The photo below stretches all the way from Akko (Acre) to the Ladder of Tyre. You should be able to make out a white mark stretching into the sea in the distance.

The Mediterranean coast from Akko (Acre) north to the Ladder of Tyre. Photo by Ferrell Jenkins.

The Mediterranean coast from Akko (Acre) north to the Ladder of Tyre. Photo: Jenkins.

For additional information about this stretch of land, see our earlier post here.

Aphek – where the Philistines were encamped

One of the significant battles between Israel and the Philistines took place during the time of Samuel when the ark of the covenant was located in the tent of meeting at Shiloh.

And the word of Samuel came to all Israel. Now Israel went out to battle against the Philistines. They encamped at Ebenezer, and the Philistines encamped at Aphek. (1 Samuel 4:1 ESV)

Israel encamped at Ebenezer, and the Philistines encamped at Aphek in the plain of Sharon. This indicates that the two places were fairly close to each other. Aphek is located about 21 miles west of Shiloh. Ebenezer is about 2 miles east of Aphek.

Herod the Great built a city at the site of Aphek and named it Antipatris in honor of his father.

Herod was also a lover of his father, if any other person ever was so; for he made a monument for his father, even that city which he built in the finest plain that was in his kingdom, and which had rivers and trees in abundance, and named it Antipatris. He also built a wall around a citadel that lay above Jericho, and was a very strong and very fine building, and dedicated it to his mother, and called it Cypros. (Jewish Wars 1:417)

Because Aphek/Antipatris sat on a major south-north and west-east routes, it was dominated by many nations. The dominant feature of the site today is the Turkish fort. Inside are the excavated ruins of buildings from Canaanite to Herodian/Roman times.

The apostle Paul stayed overnight at Antipatris on his journey from Jerusalem to Caesarea (Acts 23:31).

Aphek/Antipatris is known by the modern name Ras el-Ain because it is located at the headwaters of the Yarkon River which flows into the Mediterranean about 11 miles to the west.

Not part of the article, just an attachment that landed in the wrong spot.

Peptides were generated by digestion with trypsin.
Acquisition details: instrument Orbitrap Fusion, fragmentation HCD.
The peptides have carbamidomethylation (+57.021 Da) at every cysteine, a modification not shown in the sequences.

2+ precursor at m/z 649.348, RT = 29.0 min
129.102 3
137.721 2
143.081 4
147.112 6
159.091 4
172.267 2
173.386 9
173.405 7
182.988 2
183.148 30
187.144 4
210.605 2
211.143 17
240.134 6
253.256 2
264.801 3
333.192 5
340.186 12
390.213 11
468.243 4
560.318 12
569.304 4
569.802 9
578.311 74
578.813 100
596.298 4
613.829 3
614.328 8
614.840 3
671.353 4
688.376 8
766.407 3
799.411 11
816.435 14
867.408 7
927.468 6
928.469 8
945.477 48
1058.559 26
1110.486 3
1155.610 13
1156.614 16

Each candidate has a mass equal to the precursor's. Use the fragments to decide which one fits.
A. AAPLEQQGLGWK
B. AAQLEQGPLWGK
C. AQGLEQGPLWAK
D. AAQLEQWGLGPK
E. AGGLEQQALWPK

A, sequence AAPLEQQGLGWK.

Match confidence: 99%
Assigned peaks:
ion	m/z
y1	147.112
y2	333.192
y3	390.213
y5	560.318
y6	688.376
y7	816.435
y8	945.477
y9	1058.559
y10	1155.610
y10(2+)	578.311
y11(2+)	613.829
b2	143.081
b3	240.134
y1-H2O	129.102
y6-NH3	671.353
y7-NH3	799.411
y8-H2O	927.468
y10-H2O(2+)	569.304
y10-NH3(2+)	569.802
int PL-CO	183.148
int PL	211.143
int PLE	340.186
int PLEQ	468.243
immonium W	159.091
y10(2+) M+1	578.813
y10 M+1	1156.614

Source of the Yarkon River at Aphek/Antipatris. Photo by Ferrell Jenkins.

Source of the Yarkon River at Aphek/Antipatris. Photo by Ferrell Jenkins.

Aphex/Antipatris is now dominated by the ruins of an Ottoman fortress.

The Crusader castle of Mirabel, later used as a Turkish fortress. Photo by Ferrell Jenkins.

The Ottoman fortress at Aphek/Antipatris. Photo by Ferrell Jenkins.

Our final photo shows the fortress and the source of the Yarkon River from the air. Notice in the previous photos the grass is brown. Those photos were made in August. The next photo was made in December and the grass is green.

Aerial photograph of Aphek/Antipatris. Photo by Ferrell Jenkins.

Aerial photograph of Aphek/Antipatris. Photo by Ferrell Jenkins.

Leon Mauldin has written about Aphek here.

In the next post we plan to write about “The Other Aphek.”

 

 

A miscellany of topics

In the past few weeks I have been occupied trying to get some out-of-print material ready for reprint. Occasionally I read something that I think should be shared. Take a look at these.

Ephesus Museum Open. Carl Rasmussen reports on his HolyLandPhotos’Blog that the Ephesus Museum in Seljuk is open after being closed for renovation.

Gentile References in Matthew. Charles Savelle presents a list of “Gentile References in Matthew” at BibleX.

Bible Places Blog. Todd Bolen’s Weekend Roundups have been extremely helpful the past couple of weeks. See here for the most current one.

The Fallow Deer. Shmuel Browns writes about how the Fallow Deer was reintroduced into Israel from Iran. Fascinating story with photos here. Browns does not say where he made his photos, but mentions that some of the deer were taken to Neot Kadumim. When Leon Mauldin and I visited Neot Kedumim in 2005 the deer there were young. I note that they are not as gray as those in Shmuel’s photos. Perhaps the age accounts for the difference.

Young fallow deer at Neot Kedumim. Photo by Leon Mauldin.

Young fallow deer at Neot Kedumim. Photo by Leon Mauldin.

Using Maps in Bible Study. Wayne Stiles writes about “The Value of Using Maps in Your Bible Study” here.